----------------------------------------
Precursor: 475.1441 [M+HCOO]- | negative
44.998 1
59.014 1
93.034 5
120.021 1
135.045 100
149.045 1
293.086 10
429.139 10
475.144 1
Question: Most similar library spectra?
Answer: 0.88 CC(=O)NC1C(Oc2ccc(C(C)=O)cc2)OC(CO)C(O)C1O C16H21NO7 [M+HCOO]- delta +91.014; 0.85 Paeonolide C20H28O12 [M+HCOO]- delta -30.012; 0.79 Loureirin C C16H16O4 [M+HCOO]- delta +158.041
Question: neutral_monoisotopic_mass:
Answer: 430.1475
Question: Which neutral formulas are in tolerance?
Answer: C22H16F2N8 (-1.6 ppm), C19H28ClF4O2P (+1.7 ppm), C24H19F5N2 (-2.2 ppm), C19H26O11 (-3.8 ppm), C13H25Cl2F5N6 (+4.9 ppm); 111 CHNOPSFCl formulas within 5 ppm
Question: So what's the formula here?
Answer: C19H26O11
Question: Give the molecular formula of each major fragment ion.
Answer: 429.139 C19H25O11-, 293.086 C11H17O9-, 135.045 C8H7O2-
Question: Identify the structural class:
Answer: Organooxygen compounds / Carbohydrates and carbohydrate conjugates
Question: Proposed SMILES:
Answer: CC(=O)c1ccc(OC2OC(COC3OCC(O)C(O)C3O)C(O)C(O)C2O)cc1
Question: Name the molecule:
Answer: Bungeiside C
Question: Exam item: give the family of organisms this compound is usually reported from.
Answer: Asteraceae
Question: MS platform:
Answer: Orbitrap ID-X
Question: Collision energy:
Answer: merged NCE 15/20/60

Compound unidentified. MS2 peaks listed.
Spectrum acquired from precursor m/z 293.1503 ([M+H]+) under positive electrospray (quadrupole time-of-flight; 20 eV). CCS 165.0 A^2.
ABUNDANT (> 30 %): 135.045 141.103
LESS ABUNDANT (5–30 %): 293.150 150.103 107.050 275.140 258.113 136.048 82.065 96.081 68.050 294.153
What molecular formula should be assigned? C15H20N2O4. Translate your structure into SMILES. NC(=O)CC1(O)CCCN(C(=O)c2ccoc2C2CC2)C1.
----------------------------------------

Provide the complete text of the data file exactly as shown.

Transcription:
Precursor: 475.1441 [M+HCOO]- | negative
44.998 1
59.014 1
93.034 5
120.021 1
135.045 100
149.045 1
293.086 10
429.139 10
475.144 1
Question: Most similar library spectra?
Answer: 0.88 CC(=O)NC1C(Oc2ccc(C(C)=O)cc2)OC(CO)C(O)C1O C16H21NO7 [M+HCOO]- delta +91.014; 0.85 Paeonolide C20H28O12 [M+HCOO]- delta -30.012; 0.79 Loureirin C C16H16O4 [M+HCOO]- delta +158.041
Question: neutral_monoisotopic_mass:
Answer: 430.1475
Question: Which neutral formulas are in tolerance?
Answer: C22H16F2N8 (-1.6 ppm), C19H28ClF4O2P (+1.7 ppm), C24H19F5N2 (-2.2 ppm), C19H26O11 (-3.8 ppm), C13H25Cl2F5N6 (+4.9 ppm); 111 CHNOPSFCl formulas within 5 ppm
Question: So what's the formula here?
Answer: C19H26O11
Question: Give the molecular formula of each major fragment ion.
Answer: 429.139 C19H25O11-, 293.086 C11H17O9-, 135.045 C8H7O2-
Question: Identify the structural class:
Answer: Organooxygen compounds / Carbohydrates and carbohydrate conjugates
Question: Proposed SMILES:
Answer: CC(=O)c1ccc(OC2OC(COC3OCC(O)C(O)C3O)C(O)C(O)C2O)cc1
Question: Name the molecule:
Answer: Bungeiside C
Question: Exam item: give the family of organisms this compound is usually reported from.
Answer: Asteraceae
Question: MS platform:
Answer: Orbitrap ID-X
Question: Collision energy:
Answer: merged NCE 15/20/60

Compound unidentified. MS2 peaks listed.
Spectrum acquired from precursor m/z 293.1503 ([M+H]+) under positive electrospray (quadrupole time-of-flight; 20 eV). CCS 165.0 A^2.
ABUNDANT (> 30 %): 135.045 141.103
LESS ABUNDANT (5–30 %): 293.150 150.103 107.050 275.140 258.113 136.048 82.065 96.081 68.050 294.153
What molecular formula should be assigned? C15H20N2O4. Translate your structure into SMILES. NC(=O)CC1(O)CCCN(C(=O)c2ccoc2C2CC2)C1.